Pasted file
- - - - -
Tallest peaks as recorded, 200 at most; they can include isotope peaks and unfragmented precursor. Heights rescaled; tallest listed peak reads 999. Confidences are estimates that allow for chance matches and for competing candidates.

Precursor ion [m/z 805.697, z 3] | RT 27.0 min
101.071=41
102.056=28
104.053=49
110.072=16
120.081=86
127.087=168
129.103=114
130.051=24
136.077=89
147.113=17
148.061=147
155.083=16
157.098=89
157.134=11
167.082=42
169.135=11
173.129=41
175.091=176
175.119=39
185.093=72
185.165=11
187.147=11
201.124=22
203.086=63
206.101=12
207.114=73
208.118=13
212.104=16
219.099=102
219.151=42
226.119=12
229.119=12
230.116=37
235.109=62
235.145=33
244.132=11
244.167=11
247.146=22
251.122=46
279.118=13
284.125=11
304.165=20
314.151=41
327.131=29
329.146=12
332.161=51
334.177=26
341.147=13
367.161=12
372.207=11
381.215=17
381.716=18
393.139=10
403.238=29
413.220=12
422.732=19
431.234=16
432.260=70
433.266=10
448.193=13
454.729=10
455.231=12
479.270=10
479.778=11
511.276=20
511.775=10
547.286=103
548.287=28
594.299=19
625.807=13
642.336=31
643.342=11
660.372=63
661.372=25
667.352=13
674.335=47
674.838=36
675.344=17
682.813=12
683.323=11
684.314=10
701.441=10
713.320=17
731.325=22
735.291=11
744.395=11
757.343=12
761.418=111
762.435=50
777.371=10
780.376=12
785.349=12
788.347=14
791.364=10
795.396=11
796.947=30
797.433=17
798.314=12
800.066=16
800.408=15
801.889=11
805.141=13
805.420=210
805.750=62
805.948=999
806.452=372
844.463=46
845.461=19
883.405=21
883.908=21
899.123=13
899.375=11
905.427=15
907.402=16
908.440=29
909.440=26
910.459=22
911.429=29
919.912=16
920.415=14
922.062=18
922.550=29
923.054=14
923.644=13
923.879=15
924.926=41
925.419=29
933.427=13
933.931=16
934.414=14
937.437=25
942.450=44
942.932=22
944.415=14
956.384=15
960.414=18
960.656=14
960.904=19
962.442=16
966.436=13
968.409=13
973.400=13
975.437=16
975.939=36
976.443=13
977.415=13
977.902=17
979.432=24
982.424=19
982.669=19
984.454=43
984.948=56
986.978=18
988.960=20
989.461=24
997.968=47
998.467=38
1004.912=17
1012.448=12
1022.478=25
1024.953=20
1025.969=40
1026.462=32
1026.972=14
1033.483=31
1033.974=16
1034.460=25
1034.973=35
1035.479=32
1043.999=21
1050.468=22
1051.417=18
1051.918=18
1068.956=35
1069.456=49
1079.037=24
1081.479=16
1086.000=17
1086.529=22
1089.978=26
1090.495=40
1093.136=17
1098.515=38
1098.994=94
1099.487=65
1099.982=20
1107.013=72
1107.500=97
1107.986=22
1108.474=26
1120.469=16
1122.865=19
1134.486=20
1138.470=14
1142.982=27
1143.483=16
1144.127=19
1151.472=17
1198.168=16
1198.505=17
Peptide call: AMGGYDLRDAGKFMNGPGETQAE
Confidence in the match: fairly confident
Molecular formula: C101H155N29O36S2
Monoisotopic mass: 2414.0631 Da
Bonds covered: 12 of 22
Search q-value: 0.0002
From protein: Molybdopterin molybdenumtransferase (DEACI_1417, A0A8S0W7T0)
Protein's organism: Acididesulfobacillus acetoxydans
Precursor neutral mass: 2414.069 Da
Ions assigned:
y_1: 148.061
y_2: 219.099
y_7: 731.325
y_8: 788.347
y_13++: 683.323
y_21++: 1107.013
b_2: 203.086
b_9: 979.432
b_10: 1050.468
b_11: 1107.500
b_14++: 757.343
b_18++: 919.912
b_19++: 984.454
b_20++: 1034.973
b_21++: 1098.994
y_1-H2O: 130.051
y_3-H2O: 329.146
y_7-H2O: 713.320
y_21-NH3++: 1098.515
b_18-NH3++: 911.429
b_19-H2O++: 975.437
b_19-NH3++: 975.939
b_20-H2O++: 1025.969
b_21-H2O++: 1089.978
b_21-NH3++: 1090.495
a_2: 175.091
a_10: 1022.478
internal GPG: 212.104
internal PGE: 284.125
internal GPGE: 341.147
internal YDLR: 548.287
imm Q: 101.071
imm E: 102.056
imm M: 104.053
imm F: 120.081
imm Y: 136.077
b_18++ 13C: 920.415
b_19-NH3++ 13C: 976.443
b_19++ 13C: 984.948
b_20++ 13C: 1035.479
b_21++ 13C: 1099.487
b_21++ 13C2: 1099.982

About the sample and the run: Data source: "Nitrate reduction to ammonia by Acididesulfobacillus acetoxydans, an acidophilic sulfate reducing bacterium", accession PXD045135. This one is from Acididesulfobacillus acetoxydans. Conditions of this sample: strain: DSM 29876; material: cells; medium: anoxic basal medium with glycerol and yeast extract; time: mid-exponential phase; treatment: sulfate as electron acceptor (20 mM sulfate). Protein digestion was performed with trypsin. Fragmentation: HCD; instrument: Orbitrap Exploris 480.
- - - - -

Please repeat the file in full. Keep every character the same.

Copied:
Tallest peaks as recorded, 200 at most; they can include isotope peaks and unfragmented precursor. Heights rescaled; tallest listed peak reads 999. Confidences are estimates that allow for chance matches and for competing candidates.

Precursor ion [m/z 805.697, z 3] | RT 27.0 min
101.071=41
102.056=28
104.053=49
110.072=16
120.081=86
127.087=168
129.103=114
130.051=24
136.077=89
147.113=17
148.061=147
155.083=16
157.098=89
157.134=11
167.082=42
169.135=11
173.129=41
175.091=176
175.119=39
185.093=72
185.165=11
187.147=11
201.124=22
203.086=63
206.101=12
207.114=73
208.118=13
212.104=16
219.099=102
219.151=42
226.119=12
229.119=12
230.116=37
235.109=62
235.145=33
244.132=11
244.167=11
247.146=22
251.122=46
279.118=13
284.125=11
304.165=20
314.151=41
327.131=29
329.146=12
332.161=51
334.177=26
341.147=13
367.161=12
372.207=11
381.215=17
381.716=18
393.139=10
403.238=29
413.220=12
422.732=19
431.234=16
432.260=70
433.266=10
448.193=13
454.729=10
455.231=12
479.270=10
479.778=11
511.276=20
511.775=10
547.286=103
548.287=28
594.299=19
625.807=13
642.336=31
643.342=11
660.372=63
661.372=25
667.352=13
674.335=47
674.838=36
675.344=17
682.813=12
683.323=11
684.314=10
701.441=10
713.320=17
731.325=22
735.291=11
744.395=11
757.343=12
761.418=111
762.435=50
777.371=10
780.376=12
785.349=12
788.347=14
791.364=10
795.396=11
796.947=30
797.433=17
798.314=12
800.066=16
800.408=15
801.889=11
805.141=13
805.420=210
805.750=62
805.948=999
806.452=372
844.463=46
845.461=19
883.405=21
883.908=21
899.123=13
899.375=11
905.427=15
907.402=16
908.440=29
909.440=26
910.459=22
911.429=29
919.912=16
920.415=14
922.062=18
922.550=29
923.054=14
923.644=13
923.879=15
924.926=41
925.419=29
933.427=13
933.931=16
934.414=14
937.437=25
942.450=44
942.932=22
944.415=14
956.384=15
960.414=18
960.656=14
960.904=19
962.442=16
966.436=13
968.409=13
973.400=13
975.437=16
975.939=36
976.443=13
977.415=13
977.902=17
979.432=24
982.424=19
982.669=19
984.454=43
984.948=56
986.978=18
988.960=20
989.461=24
997.968=47
998.467=38
1004.912=17
1012.448=12
1022.478=25
1024.953=20
1025.969=40
1026.462=32
1026.972=14
1033.483=31
1033.974=16
1034.460=25
1034.973=35
1035.479=32
1043.999=21
1050.468=22
1051.417=18
1051.918=18
1068.956=35
1069.456=49
1079.037=24
1081.479=16
1086.000=17
1086.529=22
1089.978=26
1090.495=40
1093.136=17
1098.515=38
1098.994=94
1099.487=65
1099.982=20
1107.013=72
1107.500=97
1107.986=22
1108.474=26
1120.469=16
1122.865=19
1134.486=20
1138.470=14
1142.982=27
1143.483=16
1144.127=19
1151.472=17
1198.168=16
1198.505=17
Peptide call: AMGGYDLRDAGKFMNGPGETQAE
Confidence in the match: fairly confident
Molecular formula: C101H155N29O36S2
Monoisotopic mass: 2414.0631 Da
Bonds covered: 12 of 22
Search q-value: 0.0002
From protein: Molybdopterin molybdenumtransferase (DEACI_1417, A0A8S0W7T0)
Protein's organism: Acididesulfobacillus acetoxydans
Precursor neutral mass: 2414.069 Da
Ions assigned:
y_1: 148.061
y_2: 219.099
y_7: 731.325
y_8: 788.347
y_13++: 683.323
y_21++: 1107.013
b_2: 203.086
b_9: 979.432
b_10: 1050.468
b_11: 1107.500
b_14++: 757.343
b_18++: 919.912
b_19++: 984.454
b_20++: 1034.973
b_21++: 1098.994
y_1-H2O: 130.051
y_3-H2O: 329.146
y_7-H2O: 713.320
y_21-NH3++: 1098.515
b_18-NH3++: 911.429
b_19-H2O++: 975.437
b_19-NH3++: 975.939
b_20-H2O++: 1025.969
b_21-H2O++: 1089.978
b_21-NH3++: 1090.495
a_2: 175.091
a_10: 1022.478
internal GPG: 212.104
internal PGE: 284.125
internal GPGE: 341.147
internal YDLR: 548.287
imm Q: 101.071
imm E: 102.056
imm M: 104.053
imm F: 120.081
imm Y: 136.077
b_18++ 13C: 920.415
b_19-NH3++ 13C: 976.443
b_19++ 13C: 984.948
b_20++ 13C: 1035.479
b_21++ 13C: 1099.487
b_21++ 13C2: 1099.982

About the sample and the run: Data source: "Nitrate reduction to ammonia by Acididesulfobacillus acetoxydans, an acidophilic sulfate reducing bacterium", accession PXD045135. This one is from Acididesulfobacillus acetoxydans. Conditions of this sample: strain: DSM 29876; material: cells; medium: anoxic basal medium with glycerol and yeast extract; time: mid-exponential phase; treatment: sulfate as electron acceptor (20 mM sulfate). Protein digestion was performed with trypsin. Fragmentation: HCD; instrument: Orbitrap Exploris 480.